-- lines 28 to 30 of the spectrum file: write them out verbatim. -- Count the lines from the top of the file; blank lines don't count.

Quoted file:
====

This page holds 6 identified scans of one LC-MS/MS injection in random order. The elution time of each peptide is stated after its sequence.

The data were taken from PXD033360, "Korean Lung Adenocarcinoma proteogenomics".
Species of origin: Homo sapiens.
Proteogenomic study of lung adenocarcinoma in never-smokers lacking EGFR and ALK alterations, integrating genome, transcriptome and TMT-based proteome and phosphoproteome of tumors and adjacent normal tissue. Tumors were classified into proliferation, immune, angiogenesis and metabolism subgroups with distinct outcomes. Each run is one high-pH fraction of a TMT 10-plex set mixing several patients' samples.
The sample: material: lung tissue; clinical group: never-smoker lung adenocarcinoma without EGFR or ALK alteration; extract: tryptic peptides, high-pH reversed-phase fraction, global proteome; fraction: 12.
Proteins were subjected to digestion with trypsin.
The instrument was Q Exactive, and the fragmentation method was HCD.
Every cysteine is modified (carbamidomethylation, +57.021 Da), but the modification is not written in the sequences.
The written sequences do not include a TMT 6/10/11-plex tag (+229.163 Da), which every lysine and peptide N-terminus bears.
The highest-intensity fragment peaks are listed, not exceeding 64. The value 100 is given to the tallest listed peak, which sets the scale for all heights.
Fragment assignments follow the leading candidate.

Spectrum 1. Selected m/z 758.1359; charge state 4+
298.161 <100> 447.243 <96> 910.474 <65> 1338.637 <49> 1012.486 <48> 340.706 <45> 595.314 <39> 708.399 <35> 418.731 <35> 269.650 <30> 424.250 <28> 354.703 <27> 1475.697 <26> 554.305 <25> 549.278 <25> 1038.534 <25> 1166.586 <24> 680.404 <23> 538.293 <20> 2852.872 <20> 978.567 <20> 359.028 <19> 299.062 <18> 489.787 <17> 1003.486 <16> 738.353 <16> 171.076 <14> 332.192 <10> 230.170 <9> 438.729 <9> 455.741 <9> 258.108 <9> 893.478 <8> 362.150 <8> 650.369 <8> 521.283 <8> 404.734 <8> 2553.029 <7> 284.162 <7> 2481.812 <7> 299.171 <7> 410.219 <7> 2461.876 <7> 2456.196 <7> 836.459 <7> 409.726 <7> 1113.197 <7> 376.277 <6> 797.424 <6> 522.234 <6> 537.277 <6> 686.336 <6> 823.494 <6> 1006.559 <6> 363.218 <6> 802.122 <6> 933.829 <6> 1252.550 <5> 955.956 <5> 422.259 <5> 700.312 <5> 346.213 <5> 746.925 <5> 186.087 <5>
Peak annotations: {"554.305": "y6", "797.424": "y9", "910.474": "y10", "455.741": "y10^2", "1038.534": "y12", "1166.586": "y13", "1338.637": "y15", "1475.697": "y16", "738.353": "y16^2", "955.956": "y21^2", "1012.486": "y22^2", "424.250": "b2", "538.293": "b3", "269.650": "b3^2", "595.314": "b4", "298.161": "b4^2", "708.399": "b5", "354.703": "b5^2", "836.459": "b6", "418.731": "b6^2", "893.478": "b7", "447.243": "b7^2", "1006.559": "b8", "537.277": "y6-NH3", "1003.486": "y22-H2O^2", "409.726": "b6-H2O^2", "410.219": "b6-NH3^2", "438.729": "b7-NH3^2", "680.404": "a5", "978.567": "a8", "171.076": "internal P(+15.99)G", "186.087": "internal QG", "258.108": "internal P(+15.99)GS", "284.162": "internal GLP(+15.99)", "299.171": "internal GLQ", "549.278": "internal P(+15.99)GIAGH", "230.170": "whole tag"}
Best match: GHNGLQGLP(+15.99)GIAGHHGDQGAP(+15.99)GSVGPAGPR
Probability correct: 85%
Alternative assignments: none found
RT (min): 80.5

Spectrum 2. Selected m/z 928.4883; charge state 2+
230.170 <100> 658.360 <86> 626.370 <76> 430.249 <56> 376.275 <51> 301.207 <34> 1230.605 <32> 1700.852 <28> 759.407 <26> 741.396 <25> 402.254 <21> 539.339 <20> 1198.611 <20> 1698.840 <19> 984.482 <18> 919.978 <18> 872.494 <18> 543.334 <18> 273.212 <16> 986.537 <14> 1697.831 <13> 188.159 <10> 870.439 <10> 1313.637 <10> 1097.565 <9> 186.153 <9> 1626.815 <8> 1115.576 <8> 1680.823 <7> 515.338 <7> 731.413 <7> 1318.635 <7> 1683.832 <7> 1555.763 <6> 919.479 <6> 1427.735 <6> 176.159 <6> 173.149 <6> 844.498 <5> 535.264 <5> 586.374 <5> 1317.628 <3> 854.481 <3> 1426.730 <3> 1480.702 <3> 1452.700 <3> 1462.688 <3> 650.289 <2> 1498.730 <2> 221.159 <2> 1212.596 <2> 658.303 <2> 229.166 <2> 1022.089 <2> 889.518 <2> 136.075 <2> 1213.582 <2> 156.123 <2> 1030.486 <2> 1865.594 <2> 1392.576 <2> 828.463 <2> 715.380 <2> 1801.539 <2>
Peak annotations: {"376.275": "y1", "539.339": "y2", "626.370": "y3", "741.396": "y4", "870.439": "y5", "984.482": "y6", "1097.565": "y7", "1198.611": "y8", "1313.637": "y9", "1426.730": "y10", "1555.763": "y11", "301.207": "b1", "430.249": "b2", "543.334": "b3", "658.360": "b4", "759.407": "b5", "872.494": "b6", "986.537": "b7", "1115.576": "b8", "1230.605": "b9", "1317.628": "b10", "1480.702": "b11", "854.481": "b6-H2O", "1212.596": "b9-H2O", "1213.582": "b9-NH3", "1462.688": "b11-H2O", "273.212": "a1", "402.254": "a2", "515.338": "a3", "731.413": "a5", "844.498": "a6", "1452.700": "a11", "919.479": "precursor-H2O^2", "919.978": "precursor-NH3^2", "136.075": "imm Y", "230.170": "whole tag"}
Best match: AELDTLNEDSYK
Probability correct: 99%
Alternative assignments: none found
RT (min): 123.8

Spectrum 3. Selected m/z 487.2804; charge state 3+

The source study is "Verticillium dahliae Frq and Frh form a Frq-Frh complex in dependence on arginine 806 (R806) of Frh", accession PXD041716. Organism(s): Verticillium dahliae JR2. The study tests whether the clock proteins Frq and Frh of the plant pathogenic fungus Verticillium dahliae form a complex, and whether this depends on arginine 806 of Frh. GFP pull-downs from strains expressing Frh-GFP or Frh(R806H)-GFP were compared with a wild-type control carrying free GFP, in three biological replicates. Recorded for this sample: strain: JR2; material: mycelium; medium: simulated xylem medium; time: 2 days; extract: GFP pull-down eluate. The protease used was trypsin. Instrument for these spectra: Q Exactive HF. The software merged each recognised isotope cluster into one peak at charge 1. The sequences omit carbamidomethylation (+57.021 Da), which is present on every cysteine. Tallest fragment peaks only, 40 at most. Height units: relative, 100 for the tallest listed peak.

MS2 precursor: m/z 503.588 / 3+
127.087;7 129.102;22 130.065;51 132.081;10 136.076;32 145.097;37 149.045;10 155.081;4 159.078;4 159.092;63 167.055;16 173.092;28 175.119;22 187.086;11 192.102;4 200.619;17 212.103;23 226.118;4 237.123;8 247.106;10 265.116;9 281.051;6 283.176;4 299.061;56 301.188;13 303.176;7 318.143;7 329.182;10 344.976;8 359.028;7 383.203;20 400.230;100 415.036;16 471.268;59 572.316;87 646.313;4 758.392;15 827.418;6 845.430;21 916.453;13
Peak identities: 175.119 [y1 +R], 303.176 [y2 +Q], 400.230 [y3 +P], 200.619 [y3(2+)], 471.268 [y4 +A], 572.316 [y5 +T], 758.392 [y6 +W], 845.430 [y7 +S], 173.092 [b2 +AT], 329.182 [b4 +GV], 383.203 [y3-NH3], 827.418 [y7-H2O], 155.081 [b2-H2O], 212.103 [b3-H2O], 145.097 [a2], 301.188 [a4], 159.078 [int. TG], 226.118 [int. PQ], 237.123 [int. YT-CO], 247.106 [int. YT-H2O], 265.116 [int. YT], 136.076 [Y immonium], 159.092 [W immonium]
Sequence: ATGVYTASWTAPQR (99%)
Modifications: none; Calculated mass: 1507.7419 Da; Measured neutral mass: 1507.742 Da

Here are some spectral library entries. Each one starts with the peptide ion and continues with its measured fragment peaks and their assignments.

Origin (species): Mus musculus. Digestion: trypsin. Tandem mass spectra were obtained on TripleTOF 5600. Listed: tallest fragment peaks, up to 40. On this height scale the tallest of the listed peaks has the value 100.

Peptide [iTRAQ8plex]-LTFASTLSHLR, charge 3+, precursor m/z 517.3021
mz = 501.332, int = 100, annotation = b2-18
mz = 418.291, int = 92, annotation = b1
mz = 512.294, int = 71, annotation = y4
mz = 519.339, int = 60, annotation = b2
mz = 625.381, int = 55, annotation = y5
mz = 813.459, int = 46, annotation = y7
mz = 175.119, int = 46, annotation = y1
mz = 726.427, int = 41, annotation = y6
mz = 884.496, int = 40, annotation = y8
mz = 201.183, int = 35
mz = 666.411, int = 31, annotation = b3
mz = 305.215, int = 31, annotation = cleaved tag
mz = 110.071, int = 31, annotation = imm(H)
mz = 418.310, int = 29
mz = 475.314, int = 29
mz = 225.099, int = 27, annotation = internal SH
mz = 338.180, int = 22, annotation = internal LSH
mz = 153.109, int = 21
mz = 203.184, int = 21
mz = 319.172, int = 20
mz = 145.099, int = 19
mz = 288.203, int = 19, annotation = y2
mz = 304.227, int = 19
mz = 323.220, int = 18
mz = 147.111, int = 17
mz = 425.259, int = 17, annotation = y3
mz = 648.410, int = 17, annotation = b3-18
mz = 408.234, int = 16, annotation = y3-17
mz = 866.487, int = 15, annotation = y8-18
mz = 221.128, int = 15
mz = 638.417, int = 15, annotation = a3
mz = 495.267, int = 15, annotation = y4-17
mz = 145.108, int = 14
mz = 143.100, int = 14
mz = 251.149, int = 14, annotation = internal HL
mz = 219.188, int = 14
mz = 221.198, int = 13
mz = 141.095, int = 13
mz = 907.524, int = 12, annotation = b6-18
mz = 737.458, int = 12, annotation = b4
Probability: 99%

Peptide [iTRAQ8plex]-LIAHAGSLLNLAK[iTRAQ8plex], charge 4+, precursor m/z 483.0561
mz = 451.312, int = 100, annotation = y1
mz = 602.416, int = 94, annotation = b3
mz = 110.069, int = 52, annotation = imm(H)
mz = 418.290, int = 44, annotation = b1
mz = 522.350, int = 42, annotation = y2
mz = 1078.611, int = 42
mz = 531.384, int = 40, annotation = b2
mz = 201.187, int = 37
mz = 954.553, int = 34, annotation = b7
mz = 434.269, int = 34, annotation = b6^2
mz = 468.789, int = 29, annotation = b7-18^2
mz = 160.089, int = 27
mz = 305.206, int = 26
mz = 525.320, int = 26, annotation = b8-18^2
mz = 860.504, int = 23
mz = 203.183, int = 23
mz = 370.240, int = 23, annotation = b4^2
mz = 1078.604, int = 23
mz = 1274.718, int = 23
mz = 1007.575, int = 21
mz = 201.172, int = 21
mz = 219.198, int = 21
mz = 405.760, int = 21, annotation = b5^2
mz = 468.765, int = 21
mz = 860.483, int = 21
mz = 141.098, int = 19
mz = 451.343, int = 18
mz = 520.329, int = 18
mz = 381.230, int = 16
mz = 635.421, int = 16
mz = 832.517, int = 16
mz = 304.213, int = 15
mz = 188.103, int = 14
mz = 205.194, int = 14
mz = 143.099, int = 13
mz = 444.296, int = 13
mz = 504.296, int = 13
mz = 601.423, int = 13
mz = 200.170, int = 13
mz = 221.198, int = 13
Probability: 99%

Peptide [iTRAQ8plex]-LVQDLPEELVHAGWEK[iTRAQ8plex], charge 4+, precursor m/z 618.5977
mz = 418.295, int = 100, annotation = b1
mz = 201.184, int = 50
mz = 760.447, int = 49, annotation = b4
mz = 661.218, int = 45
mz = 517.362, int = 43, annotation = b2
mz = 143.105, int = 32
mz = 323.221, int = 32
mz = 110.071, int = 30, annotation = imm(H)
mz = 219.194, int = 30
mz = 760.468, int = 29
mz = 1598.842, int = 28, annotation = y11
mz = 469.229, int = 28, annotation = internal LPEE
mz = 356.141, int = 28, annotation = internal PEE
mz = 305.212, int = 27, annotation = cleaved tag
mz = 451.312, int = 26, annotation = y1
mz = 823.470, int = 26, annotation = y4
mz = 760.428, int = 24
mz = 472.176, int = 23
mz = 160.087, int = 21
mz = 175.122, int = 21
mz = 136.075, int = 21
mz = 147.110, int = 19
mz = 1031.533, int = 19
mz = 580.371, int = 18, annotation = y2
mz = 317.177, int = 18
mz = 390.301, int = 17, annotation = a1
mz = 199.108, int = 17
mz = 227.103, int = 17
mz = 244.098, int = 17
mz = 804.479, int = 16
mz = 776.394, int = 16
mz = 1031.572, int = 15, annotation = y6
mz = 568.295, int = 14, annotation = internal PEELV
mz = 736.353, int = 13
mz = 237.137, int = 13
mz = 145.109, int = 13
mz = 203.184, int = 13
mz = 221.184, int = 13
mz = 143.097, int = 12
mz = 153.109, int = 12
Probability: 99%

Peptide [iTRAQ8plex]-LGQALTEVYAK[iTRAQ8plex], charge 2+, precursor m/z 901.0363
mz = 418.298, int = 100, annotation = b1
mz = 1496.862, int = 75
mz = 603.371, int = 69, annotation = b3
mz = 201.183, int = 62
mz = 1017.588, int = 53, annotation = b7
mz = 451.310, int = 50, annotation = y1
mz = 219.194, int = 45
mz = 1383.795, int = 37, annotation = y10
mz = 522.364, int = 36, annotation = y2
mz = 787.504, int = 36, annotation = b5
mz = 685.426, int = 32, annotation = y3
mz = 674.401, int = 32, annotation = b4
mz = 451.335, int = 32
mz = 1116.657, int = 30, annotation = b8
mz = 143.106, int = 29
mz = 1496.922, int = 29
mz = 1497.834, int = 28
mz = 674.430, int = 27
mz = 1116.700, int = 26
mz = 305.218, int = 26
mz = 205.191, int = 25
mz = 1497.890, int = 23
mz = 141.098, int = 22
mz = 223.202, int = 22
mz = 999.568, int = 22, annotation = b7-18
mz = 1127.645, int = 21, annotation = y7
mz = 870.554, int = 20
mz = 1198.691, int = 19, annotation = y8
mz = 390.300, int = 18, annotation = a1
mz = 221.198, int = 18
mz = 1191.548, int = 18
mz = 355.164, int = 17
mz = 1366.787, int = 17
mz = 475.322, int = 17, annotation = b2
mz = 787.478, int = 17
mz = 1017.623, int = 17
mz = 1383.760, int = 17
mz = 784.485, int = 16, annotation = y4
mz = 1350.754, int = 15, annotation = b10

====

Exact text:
MS2 precursor: m/z 503.588 / 3+
127.087;7 129.102;22 130.065;51 132.081;10 136.076;32 145.097;37 149.045;10 155.081;4 159.078;4 159.092;63 167.055;16 173.092;28 175.119;22 187.086;11 192.102;4 200.619;17 212.103;23 226.118;4 237.123;8 247.106;10 265.116;9 281.051;6 283.176;4 299.061;56 301.188;13 303.176;7 318.143;7 329.182;10 344.976;8 359.028;7 383.203;20 400.230;100 415.036;16 471.268;59 572.316;87 646.313;4 758.392;15 827.418;6 845.430;21 916.453;13
Peak identities: 175.119 [y1 +R], 303.176 [y2 +Q], 400.230 [y3 +P], 200.619 [y3(2+)], 471.268 [y4 +A], 572.316 [y5 +T], 758.392 [y6 +W], 845.430 [y7 +S], 173.092 [b2 +AT], 329.182 [b4 +GV], 383.203 [y3-NH3], 827.418 [y7-H2O], 155.081 [b2-H2O], 212.103 [b3-H2O], 145.097 [a2], 301.188 [a4], 159.078 [int. TG], 226.118 [int. PQ], 237.123 [int. YT-CO], 247.106 [int. YT-H2O], 265.116 [int. YT], 136.076 [Y immonium], 159.092 [W immonium]